Have you seen the Kevin Clash documentary Being Elmo yet? If not — well, first of all, what have you been waiting for? It was in theaters, it aired on PBS, and it’s now available to watch instantly on Netflix. But if you still haven’t seen it yet, why not buy it on DVD?
For one thing, you’ll get the movie. As Tough Pigs’ own Chase Beecher told us in his report from the Sundance festival way before anyone else had seen it, Being Elmo is a lovely film for both Muppet-lovers and casual Sesame Street-likers. Directed by Constance Marks, the film tells the story of Kevin Clash‘s rise from a young puppet enthusiast to the performer of one of the most famous puppets in history. There are clips from various Muppet and Sesame productions, both on-camera and behind-the-scenes. There are interviews with Kevin Clash, his family, and colleagues such as Frank Oz, Marty Robinson, and Fran Brill. And there’s a really cool thing they do where they take old photos and make them look like they have three-dimensional depth.
Most Sesame fans — especially those who read My Life As a Furry Red Monster — already know the basic points of Kevin’s Muppet life. But while that book was written from Kevin’s point of view, the film shows us the larger picture of his career and the Elmo phenomenon, as told by people who are not Kevin Clash. So you hear about his early puppet work on local TV, but you also get to hear from the TV producers and personalities he was working with. And you hear the familiar legend of how Richard Hunt got sick of playing Elmo and threw the puppet at Kevin, but you also get to hear about it from Marty Robinson, who was in the room at the time… and you even get to see a few snippets of Richard’s Elmo from the show (“Elmo squeak balloon TOO much! Heh heh heh.”)
So yeah, the movie’s good, and that’s one reason to buy the DVD. The other cool thing about owning the DVD is that you’ll be able to share the movie with all your friends at any time, even if the internet goes out. And Being Elmo is a good one to show your friends. Believe it or not, there are some humans who don’t know how Kevin Clash became a Muppeteer and took over Elmo, so for those folks it’s educational, and isn’t that what Sesame Street is all about?
Aside from being informative, it’s also pretty dang inspirational… Honestly, there’s not much in the way of drama or tragedy or overcoming hardships in Kevin’s story — although it does cover the death of Jim Henson, a tear-inducing moment in the film, to be sure. But the story of Being Elmo is all about being passionate about something and working really hard to achieve it. And just seeing the effect Elmo has on children is enough to make all but the stoniest Elmo-hatas melt a little. (Does stone melt? Was that a mixed metaphor?)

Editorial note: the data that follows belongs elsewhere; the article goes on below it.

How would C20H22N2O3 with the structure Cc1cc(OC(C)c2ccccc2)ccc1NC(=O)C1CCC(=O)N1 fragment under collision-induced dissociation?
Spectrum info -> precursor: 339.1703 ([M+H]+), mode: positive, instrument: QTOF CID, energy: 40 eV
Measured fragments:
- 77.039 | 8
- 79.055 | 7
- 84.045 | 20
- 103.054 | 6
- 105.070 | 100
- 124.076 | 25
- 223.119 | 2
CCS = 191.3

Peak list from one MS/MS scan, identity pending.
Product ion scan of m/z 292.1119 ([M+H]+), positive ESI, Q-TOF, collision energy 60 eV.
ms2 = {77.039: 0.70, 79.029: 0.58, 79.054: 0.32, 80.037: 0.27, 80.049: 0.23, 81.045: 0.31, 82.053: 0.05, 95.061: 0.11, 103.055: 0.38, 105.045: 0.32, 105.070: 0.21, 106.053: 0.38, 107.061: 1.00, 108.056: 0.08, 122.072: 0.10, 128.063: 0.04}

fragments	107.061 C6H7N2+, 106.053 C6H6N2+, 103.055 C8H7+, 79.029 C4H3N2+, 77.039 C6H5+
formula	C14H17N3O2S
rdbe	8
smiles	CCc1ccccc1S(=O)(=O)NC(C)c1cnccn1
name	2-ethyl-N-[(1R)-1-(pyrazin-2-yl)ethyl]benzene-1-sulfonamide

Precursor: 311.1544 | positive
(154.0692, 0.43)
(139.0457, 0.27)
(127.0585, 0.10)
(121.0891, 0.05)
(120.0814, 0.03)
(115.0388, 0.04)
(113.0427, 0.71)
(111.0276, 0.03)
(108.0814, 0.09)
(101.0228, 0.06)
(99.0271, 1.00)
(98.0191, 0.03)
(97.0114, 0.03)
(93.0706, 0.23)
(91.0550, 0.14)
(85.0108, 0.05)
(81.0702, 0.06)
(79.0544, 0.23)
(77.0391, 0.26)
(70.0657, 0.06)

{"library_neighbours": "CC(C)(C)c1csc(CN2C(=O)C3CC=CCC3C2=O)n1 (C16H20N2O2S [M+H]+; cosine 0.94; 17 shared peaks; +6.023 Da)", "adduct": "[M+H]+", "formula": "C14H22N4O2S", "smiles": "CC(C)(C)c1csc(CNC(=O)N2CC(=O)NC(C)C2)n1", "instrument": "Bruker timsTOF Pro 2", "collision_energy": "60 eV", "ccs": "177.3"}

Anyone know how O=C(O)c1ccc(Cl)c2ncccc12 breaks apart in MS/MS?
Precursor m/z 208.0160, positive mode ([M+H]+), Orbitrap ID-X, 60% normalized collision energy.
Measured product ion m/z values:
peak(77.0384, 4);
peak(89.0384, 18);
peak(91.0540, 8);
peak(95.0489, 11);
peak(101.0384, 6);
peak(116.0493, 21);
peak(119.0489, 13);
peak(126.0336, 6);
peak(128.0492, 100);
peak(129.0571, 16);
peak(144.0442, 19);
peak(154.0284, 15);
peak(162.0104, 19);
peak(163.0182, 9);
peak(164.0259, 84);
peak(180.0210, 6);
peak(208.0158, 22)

So there’s another reason to buy Being Elmo on DVD. But in addition to the content of the film, you’ll also get some nice special features, including:
Sundance Premiere Q&A: Kevin answers audience questions at a film festival screening, including queries about his parents (If you’ve seen the film, you know Kevin’s mom steals the show); the “split consciousness” that comes from playing the same character so often; and Tau Bennett, Kevin’s young protege who appears in the film. Kevin approaches the Q&A with a duffel bag, and you can guess what’s — or who — is in it. All Elmo has to do is say “Elmo loves you!” to get the audience in the palm of his hand. Although it gets a pretty good reaction when he says “Elmo has a butt,” too.
Some Thoughts From the Filmmakers: There are no commentaries on this disc, but this extra provides plenty of good information on how the film came to be. Among other things, it answers the question of where the remarkable old footage of Kevin as a teenage puppeteer making puppets and meeting with Kermit Love came from. There’s a moment where the editor admits he didn’t appreciate Elmo before the film, but seeing Kevin and Elmo in person convinced him otherwise, a sentiment shared by many who have seen the finished film. This feature also has info on a few things that had to be cut from the movie, and the reason Bill Barretta brought his interview session to a screeching halt to call Kevin on the phone.
Tau Bennett performs in the Macy’s Thanksgiving Day Parade: This is a delightful little video that will make you simultaneously happy for and jealous of Tau Bennett, whose association with Kevin Clash led to an opportunity to perform Baby Bear on the Sesame Street float in the Macy’s Thanksgiving Day Parade. Tau seems appropriately overwhelmed as he meets everyone from the Sesame gang and plays with Baby Bear alongside Marty Robinson as Telly. It’s also a cool look at how they make the parade happen… It’s not often you get to see inside a Macy’s float. (It’s small.)
Interview with John Tartaglia: I don’t think any of Tartaglia’s interview spots made it into the final cut, but it’s fun to hear his enthusiasm as he talks about his own Muppet fandom, and how Kevin Clash helped him get his big break on Sesame Street. Apparently, when it comes to puppetry, Kevin is “the god of manipulation.”
And there you have it. There are more reasons to buy Being Elmo on DVD than Elmo himself could count on both hands. Especially because he only has eight fingers.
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by Ryan Roe – Ryan@ToughPigs.com